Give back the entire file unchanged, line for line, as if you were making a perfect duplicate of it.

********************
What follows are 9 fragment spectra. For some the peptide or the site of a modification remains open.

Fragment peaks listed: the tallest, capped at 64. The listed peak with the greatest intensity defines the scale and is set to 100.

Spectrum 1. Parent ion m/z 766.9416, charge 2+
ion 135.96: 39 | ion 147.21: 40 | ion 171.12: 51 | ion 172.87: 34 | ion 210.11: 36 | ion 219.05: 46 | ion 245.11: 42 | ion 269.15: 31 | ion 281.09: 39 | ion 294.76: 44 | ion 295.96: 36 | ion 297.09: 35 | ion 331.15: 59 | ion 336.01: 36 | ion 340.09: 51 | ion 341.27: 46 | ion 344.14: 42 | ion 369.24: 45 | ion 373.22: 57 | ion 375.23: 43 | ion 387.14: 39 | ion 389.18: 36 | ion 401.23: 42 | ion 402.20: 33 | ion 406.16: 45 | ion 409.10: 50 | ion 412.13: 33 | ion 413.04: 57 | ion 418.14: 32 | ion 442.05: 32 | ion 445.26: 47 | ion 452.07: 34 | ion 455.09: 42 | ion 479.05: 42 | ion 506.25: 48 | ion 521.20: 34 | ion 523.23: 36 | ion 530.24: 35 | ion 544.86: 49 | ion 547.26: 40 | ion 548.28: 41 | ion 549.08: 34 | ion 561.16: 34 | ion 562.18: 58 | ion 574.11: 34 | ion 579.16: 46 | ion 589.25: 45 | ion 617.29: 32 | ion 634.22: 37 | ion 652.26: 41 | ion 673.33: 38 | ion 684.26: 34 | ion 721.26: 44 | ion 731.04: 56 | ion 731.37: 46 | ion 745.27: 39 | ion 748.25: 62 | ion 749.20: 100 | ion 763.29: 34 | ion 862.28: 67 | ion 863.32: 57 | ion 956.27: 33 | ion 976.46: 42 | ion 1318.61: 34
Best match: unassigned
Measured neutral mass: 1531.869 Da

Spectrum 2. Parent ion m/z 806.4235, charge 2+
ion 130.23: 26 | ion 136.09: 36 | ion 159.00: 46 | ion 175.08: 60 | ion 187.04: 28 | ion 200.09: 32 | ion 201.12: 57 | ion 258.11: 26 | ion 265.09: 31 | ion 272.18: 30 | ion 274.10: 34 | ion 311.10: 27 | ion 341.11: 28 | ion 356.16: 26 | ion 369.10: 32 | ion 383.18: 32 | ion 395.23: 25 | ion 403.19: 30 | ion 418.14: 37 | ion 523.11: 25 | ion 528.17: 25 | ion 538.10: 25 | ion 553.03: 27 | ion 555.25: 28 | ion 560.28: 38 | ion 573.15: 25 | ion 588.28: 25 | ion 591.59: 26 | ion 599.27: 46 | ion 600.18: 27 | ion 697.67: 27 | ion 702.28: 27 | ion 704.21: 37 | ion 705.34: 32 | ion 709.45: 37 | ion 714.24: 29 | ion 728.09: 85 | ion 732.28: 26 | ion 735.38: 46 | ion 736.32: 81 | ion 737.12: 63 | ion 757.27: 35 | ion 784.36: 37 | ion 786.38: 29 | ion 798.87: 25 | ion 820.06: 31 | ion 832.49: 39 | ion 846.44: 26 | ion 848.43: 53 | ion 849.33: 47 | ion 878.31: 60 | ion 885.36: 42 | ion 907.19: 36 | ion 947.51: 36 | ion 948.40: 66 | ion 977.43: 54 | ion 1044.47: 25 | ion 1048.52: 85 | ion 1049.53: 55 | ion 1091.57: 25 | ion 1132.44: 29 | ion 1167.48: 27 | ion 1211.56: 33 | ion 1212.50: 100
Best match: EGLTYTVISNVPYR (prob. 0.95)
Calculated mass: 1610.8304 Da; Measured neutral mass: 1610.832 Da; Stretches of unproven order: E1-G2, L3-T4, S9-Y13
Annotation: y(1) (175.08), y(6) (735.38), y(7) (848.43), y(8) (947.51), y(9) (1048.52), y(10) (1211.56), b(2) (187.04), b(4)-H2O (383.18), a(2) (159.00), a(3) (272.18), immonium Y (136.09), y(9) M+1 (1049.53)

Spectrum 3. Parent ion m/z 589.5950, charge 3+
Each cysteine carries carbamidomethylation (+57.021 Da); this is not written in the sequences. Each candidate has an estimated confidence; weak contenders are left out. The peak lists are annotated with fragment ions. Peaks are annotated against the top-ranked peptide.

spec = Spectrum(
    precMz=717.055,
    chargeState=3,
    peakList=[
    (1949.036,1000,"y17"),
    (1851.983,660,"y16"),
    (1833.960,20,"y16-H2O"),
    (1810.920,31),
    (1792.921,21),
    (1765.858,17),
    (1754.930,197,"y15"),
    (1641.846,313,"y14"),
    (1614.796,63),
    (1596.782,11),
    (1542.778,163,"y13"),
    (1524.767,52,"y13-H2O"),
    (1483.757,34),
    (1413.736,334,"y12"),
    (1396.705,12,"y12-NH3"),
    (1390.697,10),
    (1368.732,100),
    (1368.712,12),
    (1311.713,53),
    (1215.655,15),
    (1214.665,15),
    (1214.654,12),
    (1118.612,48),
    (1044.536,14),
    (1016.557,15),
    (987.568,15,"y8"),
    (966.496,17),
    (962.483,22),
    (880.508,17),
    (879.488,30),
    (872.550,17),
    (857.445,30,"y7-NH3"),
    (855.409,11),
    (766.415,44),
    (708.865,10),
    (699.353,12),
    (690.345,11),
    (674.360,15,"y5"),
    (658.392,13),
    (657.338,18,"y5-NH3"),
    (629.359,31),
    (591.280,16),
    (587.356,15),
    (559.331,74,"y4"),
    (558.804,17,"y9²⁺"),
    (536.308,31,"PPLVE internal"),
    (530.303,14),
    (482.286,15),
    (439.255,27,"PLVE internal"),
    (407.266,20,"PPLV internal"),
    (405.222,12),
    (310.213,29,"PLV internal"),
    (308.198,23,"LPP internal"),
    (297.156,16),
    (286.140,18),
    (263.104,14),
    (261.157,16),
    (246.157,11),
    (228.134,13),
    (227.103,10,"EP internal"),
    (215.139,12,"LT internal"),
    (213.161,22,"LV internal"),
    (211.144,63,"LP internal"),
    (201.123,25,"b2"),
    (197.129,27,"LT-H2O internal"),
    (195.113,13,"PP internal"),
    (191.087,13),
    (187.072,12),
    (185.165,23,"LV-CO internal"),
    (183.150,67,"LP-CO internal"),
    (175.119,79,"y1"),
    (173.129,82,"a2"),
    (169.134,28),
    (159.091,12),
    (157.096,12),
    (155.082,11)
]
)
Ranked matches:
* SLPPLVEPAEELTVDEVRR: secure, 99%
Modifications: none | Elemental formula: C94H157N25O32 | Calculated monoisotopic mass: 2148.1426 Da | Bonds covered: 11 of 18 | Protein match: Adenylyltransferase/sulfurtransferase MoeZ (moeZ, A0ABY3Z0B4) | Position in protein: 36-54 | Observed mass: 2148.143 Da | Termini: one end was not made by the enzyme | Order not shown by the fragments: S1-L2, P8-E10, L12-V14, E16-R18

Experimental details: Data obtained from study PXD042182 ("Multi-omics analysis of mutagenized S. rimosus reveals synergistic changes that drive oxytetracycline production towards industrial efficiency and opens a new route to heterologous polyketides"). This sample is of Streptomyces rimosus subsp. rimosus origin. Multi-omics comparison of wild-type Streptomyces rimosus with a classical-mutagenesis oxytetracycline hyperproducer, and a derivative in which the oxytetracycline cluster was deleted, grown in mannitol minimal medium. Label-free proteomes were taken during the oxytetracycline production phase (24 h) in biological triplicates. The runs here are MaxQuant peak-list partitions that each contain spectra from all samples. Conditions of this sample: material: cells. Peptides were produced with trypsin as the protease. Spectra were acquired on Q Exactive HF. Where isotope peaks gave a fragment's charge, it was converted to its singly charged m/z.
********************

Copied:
What follows are 9 fragment spectra. For some the peptide or the site of a modification remains open.

Fragment peaks listed: the tallest, capped at 64. The listed peak with the greatest intensity defines the scale and is set to 100.

Spectrum 1. Parent ion m/z 766.9416, charge 2+
ion 135.96: 39 | ion 147.21: 40 | ion 171.12: 51 | ion 172.87: 34 | ion 210.11: 36 | ion 219.05: 46 | ion 245.11: 42 | ion 269.15: 31 | ion 281.09: 39 | ion 294.76: 44 | ion 295.96: 36 | ion 297.09: 35 | ion 331.15: 59 | ion 336.01: 36 | ion 340.09: 51 | ion 341.27: 46 | ion 344.14: 42 | ion 369.24: 45 | ion 373.22: 57 | ion 375.23: 43 | ion 387.14: 39 | ion 389.18: 36 | ion 401.23: 42 | ion 402.20: 33 | ion 406.16: 45 | ion 409.10: 50 | ion 412.13: 33 | ion 413.04: 57 | ion 418.14: 32 | ion 442.05: 32 | ion 445.26: 47 | ion 452.07: 34 | ion 455.09: 42 | ion 479.05: 42 | ion 506.25: 48 | ion 521.20: 34 | ion 523.23: 36 | ion 530.24: 35 | ion 544.86: 49 | ion 547.26: 40 | ion 548.28: 41 | ion 549.08: 34 | ion 561.16: 34 | ion 562.18: 58 | ion 574.11: 34 | ion 579.16: 46 | ion 589.25: 45 | ion 617.29: 32 | ion 634.22: 37 | ion 652.26: 41 | ion 673.33: 38 | ion 684.26: 34 | ion 721.26: 44 | ion 731.04: 56 | ion 731.37: 46 | ion 745.27: 39 | ion 748.25: 62 | ion 749.20: 100 | ion 763.29: 34 | ion 862.28: 67 | ion 863.32: 57 | ion 956.27: 33 | ion 976.46: 42 | ion 1318.61: 34
Best match: unassigned
Measured neutral mass: 1531.869 Da

Spectrum 2. Parent ion m/z 806.4235, charge 2+
ion 130.23: 26 | ion 136.09: 36 | ion 159.00: 46 | ion 175.08: 60 | ion 187.04: 28 | ion 200.09: 32 | ion 201.12: 57 | ion 258.11: 26 | ion 265.09: 31 | ion 272.18: 30 | ion 274.10: 34 | ion 311.10: 27 | ion 341.11: 28 | ion 356.16: 26 | ion 369.10: 32 | ion 383.18: 32 | ion 395.23: 25 | ion 403.19: 30 | ion 418.14: 37 | ion 523.11: 25 | ion 528.17: 25 | ion 538.10: 25 | ion 553.03: 27 | ion 555.25: 28 | ion 560.28: 38 | ion 573.15: 25 | ion 588.28: 25 | ion 591.59: 26 | ion 599.27: 46 | ion 600.18: 27 | ion 697.67: 27 | ion 702.28: 27 | ion 704.21: 37 | ion 705.34: 32 | ion 709.45: 37 | ion 714.24: 29 | ion 728.09: 85 | ion 732.28: 26 | ion 735.38: 46 | ion 736.32: 81 | ion 737.12: 63 | ion 757.27: 35 | ion 784.36: 37 | ion 786.38: 29 | ion 798.87: 25 | ion 820.06: 31 | ion 832.49: 39 | ion 846.44: 26 | ion 848.43: 53 | ion 849.33: 47 | ion 878.31: 60 | ion 885.36: 42 | ion 907.19: 36 | ion 947.51: 36 | ion 948.40: 66 | ion 977.43: 54 | ion 1044.47: 25 | ion 1048.52: 85 | ion 1049.53: 55 | ion 1091.57: 25 | ion 1132.44: 29 | ion 1167.48: 27 | ion 1211.56: 33 | ion 1212.50: 100
Best match: EGLTYTVISNVPYR (prob. 0.95)
Calculated mass: 1610.8304 Da; Measured neutral mass: 1610.832 Da; Stretches of unproven order: E1-G2, L3-T4, S9-Y13
Annotation: y(1) (175.08), y(6) (735.38), y(7) (848.43), y(8) (947.51), y(9) (1048.52), y(10) (1211.56), b(2) (187.04), b(4)-H2O (383.18), a(2) (159.00), a(3) (272.18), immonium Y (136.09), y(9) M+1 (1049.53)

Spectrum 3. Parent ion m/z 589.5950, charge 3+
Each cysteine carries carbamidomethylation (+57.021 Da); this is not written in the sequences. Each candidate has an estimated confidence; weak contenders are left out. The peak lists are annotated with fragment ions. Peaks are annotated against the top-ranked peptide.

spec = Spectrum(
    precMz=717.055,
    chargeState=3,
    peakList=[
    (1949.036,1000,"y17"),
    (1851.983,660,"y16"),
    (1833.960,20,"y16-H2O"),
    (1810.920,31),
    (1792.921,21),
    (1765.858,17),
    (1754.930,197,"y15"),
    (1641.846,313,"y14"),
    (1614.796,63),
    (1596.782,11),
    (1542.778,163,"y13"),
    (1524.767,52,"y13-H2O"),
    (1483.757,34),
    (1413.736,334,"y12"),
    (1396.705,12,"y12-NH3"),
    (1390.697,10),
    (1368.732,100),
    (1368.712,12),
    (1311.713,53),
    (1215.655,15),
    (1214.665,15),
    (1214.654,12),
    (1118.612,48),
    (1044.536,14),
    (1016.557,15),
    (987.568,15,"y8"),
    (966.496,17),
    (962.483,22),
    (880.508,17),
    (879.488,30),
    (872.550,17),
    (857.445,30,"y7-NH3"),
    (855.409,11),
    (766.415,44),
    (708.865,10),
    (699.353,12),
    (690.345,11),
    (674.360,15,"y5"),
    (658.392,13),
    (657.338,18,"y5-NH3"),
    (629.359,31),
    (591.280,16),
    (587.356,15),
    (559.331,74,"y4"),
    (558.804,17,"y9²⁺"),
    (536.308,31,"PPLVE internal"),
    (530.303,14),
    (482.286,15),
    (439.255,27,"PLVE internal"),
    (407.266,20,"PPLV internal"),
    (405.222,12),
    (310.213,29,"PLV internal"),
    (308.198,23,"LPP internal"),
    (297.156,16),
    (286.140,18),
    (263.104,14),
    (261.157,16),
    (246.157,11),
    (228.134,13),
    (227.103,10,"EP internal"),
    (215.139,12,"LT internal"),
    (213.161,22,"LV internal"),
    (211.144,63,"LP internal"),
    (201.123,25,"b2"),
    (197.129,27,"LT-H2O internal"),
    (195.113,13,"PP internal"),
    (191.087,13),
    (187.072,12),
    (185.165,23,"LV-CO internal"),
    (183.150,67,"LP-CO internal"),
    (175.119,79,"y1"),
    (173.129,82,"a2"),
    (169.134,28),
    (159.091,12),
    (157.096,12),
    (155.082,11)
]
)
Ranked matches:
* SLPPLVEPAEELTVDEVRR: secure, 99%
Modifications: none | Elemental formula: C94H157N25O32 | Calculated monoisotopic mass: 2148.1426 Da | Bonds covered: 11 of 18 | Protein match: Adenylyltransferase/sulfurtransferase MoeZ (moeZ, A0ABY3Z0B4) | Position in protein: 36-54 | Observed mass: 2148.143 Da | Termini: one end was not made by the enzyme | Order not shown by the fragments: S1-L2, P8-E10, L12-V14, E16-R18

Experimental details: Data obtained from study PXD042182 ("Multi-omics analysis of mutagenized S. rimosus reveals synergistic changes that drive oxytetracycline production towards industrial efficiency and opens a new route to heterologous polyketides"). This sample is of Streptomyces rimosus subsp. rimosus origin. Multi-omics comparison of wild-type Streptomyces rimosus with a classical-mutagenesis oxytetracycline hyperproducer, and a derivative in which the oxytetracycline cluster was deleted, grown in mannitol minimal medium. Label-free proteomes were taken during the oxytetracycline production phase (24 h) in biological triplicates. The runs here are MaxQuant peak-list partitions that each contain spectra from all samples. Conditions of this sample: material: cells. Peptides were produced with trypsin as the protease. Spectra were acquired on Q Exactive HF. Where isotope peaks gave a fragment's charge, it was converted to its singly charged m/z.